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Happy Friday evening everyone, I'm not sure if too many people follow the USD movements, but at the moment the USD and the Dow Jones is having a significant effect on the world's currrencies. I thought I'd add our USD weekly round-up tonight for anyone who's interested. I hope everyone has a restful weekend ~ USD weekly roundup – Friday 27. March. The US dollar has remained relatively resilient so far during the pandemic, but events have shown that it is not entirely invincible. As the virus continues to spread across the US and it is clear that the country isn’t insulated against such global woes, and this has impacted the US dollar. The US Federal Reserve cut its Funds rate twice in March; it now stands at 0-0.25%. This isn’t the only action available to the Fed and they’ve taken a comprehensive approach, making swap arrangements to provide dollars to the central banks of Australia, Brazil, South Korea, Mexico, Singapore, Sweden, Denmark, Norway and New Zealand, allowing them to tap up to $450 billion. It has also pledged to soak up a wide range of securities in order to calm markets, support businesses and keep credit flowing. A decade ago the Fed’s early rounds of quantitative easing purchases were limited to US Treasury instruments. The criteria broadened in subsequent rounds of QE. The Fed’s latest “whatever it takes” programme opens the floodgates to all manner of instruments and sets no limit on what it will spend, which means almost unlimited quantitative easing. This week, US equities fell by 16% at one point and some investors are starting to look forward to life after the worst of the pandemic has receded. Investment bank Morgan Stanley estimates that the US economy will shrink by 30% in the second quarter. St Louis Fed President James Bullard is more optimistic, suggesting that “a potential $2.5 trillion hit coming to the economy is both necessary and manageable… an investment in public health that lays the groundwork for a rapid rebound.” In either case, it may be that it is too close to call at the moment. Pressure on the dollar has come from the perception of the government’s response to the pandemic; the USD2trillion package is expected to be approved by the end of the week. Many feel that the US have been late off the blocks when it comes to offering support and may not have done enough to prevent the spread of the virus in the meantime. Employment numbers are expected to show a jump of 2m people unemployed, but in the circumstances this may not prove catastrophic of the dollar when the results are published. While it is difficult to project with any certainty, what is clear is that for some time the US dollar may have been operating business as usual, but there is nothing usual about the situation that the world has found itself in. Liquidity is in short supply and fluctuations this week have shown that the US dollar is not entirely immune to the same pressures as its currency rivals. The situation is changing by the hour and if you’re looking to buy or sell US dollars, it’s worth working with a currency specialist like moneycorp. As well as allowing you to organise your transfer online or over the phone while you’re staying at home, great rates, low transfer fees and expert guidance on the rapidly evolving market will help you make the most of your money and get it where it needs to be in such difficult times.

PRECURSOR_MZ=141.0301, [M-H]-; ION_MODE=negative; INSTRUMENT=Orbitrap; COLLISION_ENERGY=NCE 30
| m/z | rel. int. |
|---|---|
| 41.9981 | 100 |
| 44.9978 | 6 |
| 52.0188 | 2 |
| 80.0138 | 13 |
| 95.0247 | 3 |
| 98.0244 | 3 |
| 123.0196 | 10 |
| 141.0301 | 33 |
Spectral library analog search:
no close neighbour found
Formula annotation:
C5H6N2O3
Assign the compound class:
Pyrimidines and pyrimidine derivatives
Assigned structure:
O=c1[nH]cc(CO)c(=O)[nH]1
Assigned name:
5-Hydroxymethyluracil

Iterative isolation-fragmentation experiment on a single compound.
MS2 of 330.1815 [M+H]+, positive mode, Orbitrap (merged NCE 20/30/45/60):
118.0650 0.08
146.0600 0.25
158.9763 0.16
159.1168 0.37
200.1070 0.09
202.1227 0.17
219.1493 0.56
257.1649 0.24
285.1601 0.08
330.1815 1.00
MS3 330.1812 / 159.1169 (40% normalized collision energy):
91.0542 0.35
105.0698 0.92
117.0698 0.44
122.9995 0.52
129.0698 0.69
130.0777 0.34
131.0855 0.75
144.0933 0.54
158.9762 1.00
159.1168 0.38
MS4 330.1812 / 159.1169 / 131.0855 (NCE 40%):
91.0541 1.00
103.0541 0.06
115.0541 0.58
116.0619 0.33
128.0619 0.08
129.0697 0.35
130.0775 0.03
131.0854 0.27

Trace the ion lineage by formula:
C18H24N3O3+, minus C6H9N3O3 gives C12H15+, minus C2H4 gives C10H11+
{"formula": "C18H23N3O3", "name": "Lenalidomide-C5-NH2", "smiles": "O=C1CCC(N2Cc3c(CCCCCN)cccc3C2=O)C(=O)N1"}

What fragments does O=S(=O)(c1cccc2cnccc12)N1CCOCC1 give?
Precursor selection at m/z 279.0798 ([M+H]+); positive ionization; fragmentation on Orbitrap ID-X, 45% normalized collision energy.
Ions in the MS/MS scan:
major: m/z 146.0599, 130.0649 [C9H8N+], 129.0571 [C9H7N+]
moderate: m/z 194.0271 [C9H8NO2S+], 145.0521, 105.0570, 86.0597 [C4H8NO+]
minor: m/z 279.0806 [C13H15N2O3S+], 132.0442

Hi Everyone, I've been working abroad for the past 5 years. I have savings in USD and GBP... I've held them in the hope the Aussie would fall... it just keeps rising :arghh: Any opinions on which way you think the Aussie dollar will head over the longer term? (next 1-2 years....) Any advice/ ideas are much appreciated :biggrin: